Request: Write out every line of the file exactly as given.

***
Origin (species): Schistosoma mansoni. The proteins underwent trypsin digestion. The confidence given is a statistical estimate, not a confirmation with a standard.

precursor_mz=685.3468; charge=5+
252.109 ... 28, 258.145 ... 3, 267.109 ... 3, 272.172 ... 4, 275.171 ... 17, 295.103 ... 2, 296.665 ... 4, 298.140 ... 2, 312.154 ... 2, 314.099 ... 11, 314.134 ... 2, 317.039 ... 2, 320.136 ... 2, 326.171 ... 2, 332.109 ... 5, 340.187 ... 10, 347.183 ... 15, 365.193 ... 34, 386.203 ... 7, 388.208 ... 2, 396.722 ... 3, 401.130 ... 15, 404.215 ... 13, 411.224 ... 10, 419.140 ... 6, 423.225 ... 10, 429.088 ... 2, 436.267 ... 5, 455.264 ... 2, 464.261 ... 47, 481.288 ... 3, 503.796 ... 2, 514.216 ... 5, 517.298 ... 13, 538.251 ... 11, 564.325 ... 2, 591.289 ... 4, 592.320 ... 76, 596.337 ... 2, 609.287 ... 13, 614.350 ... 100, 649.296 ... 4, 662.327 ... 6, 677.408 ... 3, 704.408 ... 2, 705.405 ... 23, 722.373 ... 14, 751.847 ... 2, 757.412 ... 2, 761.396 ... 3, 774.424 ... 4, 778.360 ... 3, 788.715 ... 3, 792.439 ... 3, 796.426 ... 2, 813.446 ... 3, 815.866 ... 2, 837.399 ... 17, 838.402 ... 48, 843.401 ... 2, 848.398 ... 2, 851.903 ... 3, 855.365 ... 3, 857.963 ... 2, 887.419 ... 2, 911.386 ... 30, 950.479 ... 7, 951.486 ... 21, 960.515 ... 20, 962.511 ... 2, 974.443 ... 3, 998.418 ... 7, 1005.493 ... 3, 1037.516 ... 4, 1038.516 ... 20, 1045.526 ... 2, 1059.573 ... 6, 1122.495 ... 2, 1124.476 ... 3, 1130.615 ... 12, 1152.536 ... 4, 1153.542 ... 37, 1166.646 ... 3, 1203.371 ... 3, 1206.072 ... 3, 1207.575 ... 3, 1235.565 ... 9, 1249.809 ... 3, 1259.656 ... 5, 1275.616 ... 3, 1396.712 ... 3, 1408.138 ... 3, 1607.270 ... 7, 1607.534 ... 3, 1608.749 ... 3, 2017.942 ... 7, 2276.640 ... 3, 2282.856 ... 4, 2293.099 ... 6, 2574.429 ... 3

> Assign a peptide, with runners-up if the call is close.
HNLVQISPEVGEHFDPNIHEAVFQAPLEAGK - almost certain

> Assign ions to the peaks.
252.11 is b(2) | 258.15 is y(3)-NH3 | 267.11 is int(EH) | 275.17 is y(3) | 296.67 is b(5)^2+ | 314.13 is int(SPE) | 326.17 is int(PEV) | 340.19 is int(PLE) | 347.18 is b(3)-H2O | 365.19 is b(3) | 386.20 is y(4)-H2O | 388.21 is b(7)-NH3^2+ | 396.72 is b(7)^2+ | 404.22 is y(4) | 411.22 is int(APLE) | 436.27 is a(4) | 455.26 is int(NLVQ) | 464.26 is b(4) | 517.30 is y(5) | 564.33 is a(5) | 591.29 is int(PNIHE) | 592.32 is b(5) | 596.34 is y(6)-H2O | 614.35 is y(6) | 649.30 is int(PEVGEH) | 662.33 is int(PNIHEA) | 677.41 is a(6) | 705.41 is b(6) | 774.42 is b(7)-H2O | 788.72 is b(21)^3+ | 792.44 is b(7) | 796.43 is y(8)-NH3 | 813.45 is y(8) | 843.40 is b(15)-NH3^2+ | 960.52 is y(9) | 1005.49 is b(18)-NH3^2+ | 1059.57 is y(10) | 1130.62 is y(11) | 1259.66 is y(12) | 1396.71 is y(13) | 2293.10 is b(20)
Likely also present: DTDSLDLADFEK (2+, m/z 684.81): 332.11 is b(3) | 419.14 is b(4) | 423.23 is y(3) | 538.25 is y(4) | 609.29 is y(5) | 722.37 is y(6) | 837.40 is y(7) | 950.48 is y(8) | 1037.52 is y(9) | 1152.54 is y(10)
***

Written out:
Origin (species): Schistosoma mansoni. The proteins underwent trypsin digestion. The confidence given is a statistical estimate, not a confirmation with a standard.

precursor_mz=685.3468; charge=5+
252.109 ... 28, 258.145 ... 3, 267.109 ... 3, 272.172 ... 4, 275.171 ... 17, 295.103 ... 2, 296.665 ... 4, 298.140 ... 2, 312.154 ... 2, 314.099 ... 11, 314.134 ... 2, 317.039 ... 2, 320.136 ... 2, 326.171 ... 2, 332.109 ... 5, 340.187 ... 10, 347.183 ... 15, 365.193 ... 34, 386.203 ... 7, 388.208 ... 2, 396.722 ... 3, 401.130 ... 15, 404.215 ... 13, 411.224 ... 10, 419.140 ... 6, 423.225 ... 10, 429.088 ... 2, 436.267 ... 5, 455.264 ... 2, 464.261 ... 47, 481.288 ... 3, 503.796 ... 2, 514.216 ... 5, 517.298 ... 13, 538.251 ... 11, 564.325 ... 2, 591.289 ... 4, 592.320 ... 76, 596.337 ... 2, 609.287 ... 13, 614.350 ... 100, 649.296 ... 4, 662.327 ... 6, 677.408 ... 3, 704.408 ... 2, 705.405 ... 23, 722.373 ... 14, 751.847 ... 2, 757.412 ... 2, 761.396 ... 3, 774.424 ... 4, 778.360 ... 3, 788.715 ... 3, 792.439 ... 3, 796.426 ... 2, 813.446 ... 3, 815.866 ... 2, 837.399 ... 17, 838.402 ... 48, 843.401 ... 2, 848.398 ... 2, 851.903 ... 3, 855.365 ... 3, 857.963 ... 2, 887.419 ... 2, 911.386 ... 30, 950.479 ... 7, 951.486 ... 21, 960.515 ... 20, 962.511 ... 2, 974.443 ... 3, 998.418 ... 7, 1005.493 ... 3, 1037.516 ... 4, 1038.516 ... 20, 1045.526 ... 2, 1059.573 ... 6, 1122.495 ... 2, 1124.476 ... 3, 1130.615 ... 12, 1152.536 ... 4, 1153.542 ... 37, 1166.646 ... 3, 1203.371 ... 3, 1206.072 ... 3, 1207.575 ... 3, 1235.565 ... 9, 1249.809 ... 3, 1259.656 ... 5, 1275.616 ... 3, 1396.712 ... 3, 1408.138 ... 3, 1607.270 ... 7, 1607.534 ... 3, 1608.749 ... 3, 2017.942 ... 7, 2276.640 ... 3, 2282.856 ... 4, 2293.099 ... 6, 2574.429 ... 3

> Assign a peptide, with runners-up if the call is close.
HNLVQISPEVGEHFDPNIHEAVFQAPLEAGK - almost certain

> Assign ions to the peaks.
252.11 is b(2) | 258.15 is y(3)-NH3 | 267.11 is int(EH) | 275.17 is y(3) | 296.67 is b(5)^2+ | 314.13 is int(SPE) | 326.17 is int(PEV) | 340.19 is int(PLE) | 347.18 is b(3)-H2O | 365.19 is b(3) | 386.20 is y(4)-H2O | 388.21 is b(7)-NH3^2+ | 396.72 is b(7)^2+ | 404.22 is y(4) | 411.22 is int(APLE) | 436.27 is a(4) | 455.26 is int(NLVQ) | 464.26 is b(4) | 517.30 is y(5) | 564.33 is a(5) | 591.29 is int(PNIHE) | 592.32 is b(5) | 596.34 is y(6)-H2O | 614.35 is y(6) | 649.30 is int(PEVGEH) | 662.33 is int(PNIHEA) | 677.41 is a(6) | 705.41 is b(6) | 774.42 is b(7)-H2O | 788.72 is b(21)^3+ | 792.44 is b(7) | 796.43 is y(8)-NH3 | 813.45 is y(8) | 843.40 is b(15)-NH3^2+ | 960.52 is y(9) | 1005.49 is b(18)-NH3^2+ | 1059.57 is y(10) | 1130.62 is y(11) | 1259.66 is y(12) | 1396.71 is y(13) | 2293.10 is b(20)
Likely also present: DTDSLDLADFEK (2+, m/z 684.81): 332.11 is b(3) | 419.14 is b(4) | 423.23 is y(3) | 538.25 is y(4) | 609.29 is y(5) | 722.37 is y(6) | 837.40 is y(7) | 950.48 is y(8) | 1037.52 is y(9) | 1152.54 is y(10)